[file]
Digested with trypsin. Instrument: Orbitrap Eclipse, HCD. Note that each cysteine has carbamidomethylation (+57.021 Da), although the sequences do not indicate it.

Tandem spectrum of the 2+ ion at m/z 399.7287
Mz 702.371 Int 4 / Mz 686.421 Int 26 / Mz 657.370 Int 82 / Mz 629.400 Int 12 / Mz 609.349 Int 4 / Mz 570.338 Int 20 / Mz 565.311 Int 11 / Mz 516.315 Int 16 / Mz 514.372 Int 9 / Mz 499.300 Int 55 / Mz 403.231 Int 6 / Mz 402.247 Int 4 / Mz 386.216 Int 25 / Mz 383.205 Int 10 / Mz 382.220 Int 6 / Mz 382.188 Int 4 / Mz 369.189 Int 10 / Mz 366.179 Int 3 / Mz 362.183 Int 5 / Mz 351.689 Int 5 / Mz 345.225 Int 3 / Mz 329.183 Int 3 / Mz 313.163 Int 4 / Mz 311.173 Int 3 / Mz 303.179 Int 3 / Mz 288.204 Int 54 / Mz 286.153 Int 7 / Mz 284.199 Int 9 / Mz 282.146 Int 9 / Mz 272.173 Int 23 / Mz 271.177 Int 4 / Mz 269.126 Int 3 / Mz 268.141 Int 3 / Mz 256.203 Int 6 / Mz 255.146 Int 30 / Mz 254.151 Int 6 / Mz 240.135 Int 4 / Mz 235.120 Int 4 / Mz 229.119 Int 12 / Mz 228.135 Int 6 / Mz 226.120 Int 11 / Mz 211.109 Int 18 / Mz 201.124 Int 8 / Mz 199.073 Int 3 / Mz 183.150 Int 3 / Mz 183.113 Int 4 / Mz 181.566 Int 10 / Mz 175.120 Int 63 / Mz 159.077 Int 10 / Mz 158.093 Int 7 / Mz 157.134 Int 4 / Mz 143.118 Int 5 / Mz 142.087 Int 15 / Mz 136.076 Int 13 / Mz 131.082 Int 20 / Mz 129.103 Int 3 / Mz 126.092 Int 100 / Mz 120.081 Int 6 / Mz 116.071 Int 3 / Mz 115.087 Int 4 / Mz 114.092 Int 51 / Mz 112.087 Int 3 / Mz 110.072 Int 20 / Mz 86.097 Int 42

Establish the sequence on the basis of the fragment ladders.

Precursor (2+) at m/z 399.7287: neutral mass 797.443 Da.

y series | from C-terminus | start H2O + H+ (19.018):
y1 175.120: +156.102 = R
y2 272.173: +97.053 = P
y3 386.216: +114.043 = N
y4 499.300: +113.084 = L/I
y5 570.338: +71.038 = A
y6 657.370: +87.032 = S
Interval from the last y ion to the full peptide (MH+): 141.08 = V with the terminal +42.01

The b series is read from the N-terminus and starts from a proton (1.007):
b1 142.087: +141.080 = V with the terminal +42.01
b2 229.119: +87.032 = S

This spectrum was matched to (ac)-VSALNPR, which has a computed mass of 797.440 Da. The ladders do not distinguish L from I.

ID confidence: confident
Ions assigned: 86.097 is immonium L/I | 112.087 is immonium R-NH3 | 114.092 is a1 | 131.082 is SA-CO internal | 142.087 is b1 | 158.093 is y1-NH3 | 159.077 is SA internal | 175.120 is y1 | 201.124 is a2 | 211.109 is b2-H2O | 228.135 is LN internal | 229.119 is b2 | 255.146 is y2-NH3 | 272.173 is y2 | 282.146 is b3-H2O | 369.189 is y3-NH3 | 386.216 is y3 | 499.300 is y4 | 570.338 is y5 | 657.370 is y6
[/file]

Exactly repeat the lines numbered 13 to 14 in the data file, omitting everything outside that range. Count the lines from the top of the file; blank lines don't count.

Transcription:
Interval from the last y ion to the full peptide (MH+): 141.08 = V with the terminal +42.01

The b series is read from the N-terminus and starts from a proton (1.007):